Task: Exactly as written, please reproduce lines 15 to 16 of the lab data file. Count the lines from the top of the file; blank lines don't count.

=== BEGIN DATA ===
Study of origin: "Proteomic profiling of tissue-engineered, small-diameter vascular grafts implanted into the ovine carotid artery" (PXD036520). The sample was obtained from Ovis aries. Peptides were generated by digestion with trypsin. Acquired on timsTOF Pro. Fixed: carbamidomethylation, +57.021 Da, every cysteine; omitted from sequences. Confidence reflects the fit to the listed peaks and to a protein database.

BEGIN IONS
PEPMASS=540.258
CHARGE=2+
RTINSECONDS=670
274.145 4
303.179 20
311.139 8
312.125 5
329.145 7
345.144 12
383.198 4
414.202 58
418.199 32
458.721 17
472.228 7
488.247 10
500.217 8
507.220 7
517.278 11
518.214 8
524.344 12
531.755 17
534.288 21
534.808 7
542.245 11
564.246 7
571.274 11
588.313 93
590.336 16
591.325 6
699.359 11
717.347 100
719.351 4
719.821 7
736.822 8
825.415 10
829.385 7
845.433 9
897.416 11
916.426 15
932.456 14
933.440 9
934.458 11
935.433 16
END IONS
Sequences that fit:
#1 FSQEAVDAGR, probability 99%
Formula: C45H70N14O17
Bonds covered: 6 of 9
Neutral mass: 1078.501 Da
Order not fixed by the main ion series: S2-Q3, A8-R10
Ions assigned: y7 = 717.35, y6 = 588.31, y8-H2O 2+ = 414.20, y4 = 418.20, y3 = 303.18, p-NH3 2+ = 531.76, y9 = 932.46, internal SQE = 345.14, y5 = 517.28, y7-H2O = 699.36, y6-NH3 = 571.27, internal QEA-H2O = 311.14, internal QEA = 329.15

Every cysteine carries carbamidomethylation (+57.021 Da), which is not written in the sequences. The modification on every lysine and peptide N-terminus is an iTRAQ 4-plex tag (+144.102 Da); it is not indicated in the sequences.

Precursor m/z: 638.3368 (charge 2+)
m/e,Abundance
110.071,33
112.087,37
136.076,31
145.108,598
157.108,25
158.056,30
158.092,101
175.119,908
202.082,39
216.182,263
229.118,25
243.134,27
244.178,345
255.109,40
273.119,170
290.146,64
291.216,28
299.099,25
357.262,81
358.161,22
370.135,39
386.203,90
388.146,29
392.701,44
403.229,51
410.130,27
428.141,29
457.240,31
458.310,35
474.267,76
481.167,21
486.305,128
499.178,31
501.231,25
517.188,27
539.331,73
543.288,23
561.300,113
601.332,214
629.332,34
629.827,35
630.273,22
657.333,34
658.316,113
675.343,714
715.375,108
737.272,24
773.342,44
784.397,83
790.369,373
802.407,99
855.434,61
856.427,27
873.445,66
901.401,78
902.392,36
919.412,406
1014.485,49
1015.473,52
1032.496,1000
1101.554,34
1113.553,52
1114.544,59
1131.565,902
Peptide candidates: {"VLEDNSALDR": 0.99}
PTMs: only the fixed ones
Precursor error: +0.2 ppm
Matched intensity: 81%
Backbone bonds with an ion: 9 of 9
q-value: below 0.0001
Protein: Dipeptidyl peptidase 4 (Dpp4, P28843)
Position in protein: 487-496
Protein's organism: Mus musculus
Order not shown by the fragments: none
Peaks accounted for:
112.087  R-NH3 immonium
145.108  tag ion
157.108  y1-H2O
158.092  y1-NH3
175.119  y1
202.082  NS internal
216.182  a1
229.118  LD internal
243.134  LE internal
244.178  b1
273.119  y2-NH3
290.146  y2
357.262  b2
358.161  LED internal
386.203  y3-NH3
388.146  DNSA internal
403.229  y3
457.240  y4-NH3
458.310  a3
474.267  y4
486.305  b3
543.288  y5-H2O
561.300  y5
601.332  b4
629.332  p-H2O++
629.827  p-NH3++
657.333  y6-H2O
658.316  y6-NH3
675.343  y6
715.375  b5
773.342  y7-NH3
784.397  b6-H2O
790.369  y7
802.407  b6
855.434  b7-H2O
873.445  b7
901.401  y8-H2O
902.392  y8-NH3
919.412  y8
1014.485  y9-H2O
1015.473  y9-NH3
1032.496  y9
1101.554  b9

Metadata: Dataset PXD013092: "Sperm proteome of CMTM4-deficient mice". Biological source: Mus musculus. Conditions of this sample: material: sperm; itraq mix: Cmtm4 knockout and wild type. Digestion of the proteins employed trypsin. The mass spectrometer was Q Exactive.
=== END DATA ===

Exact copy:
458.721 17
472.228 7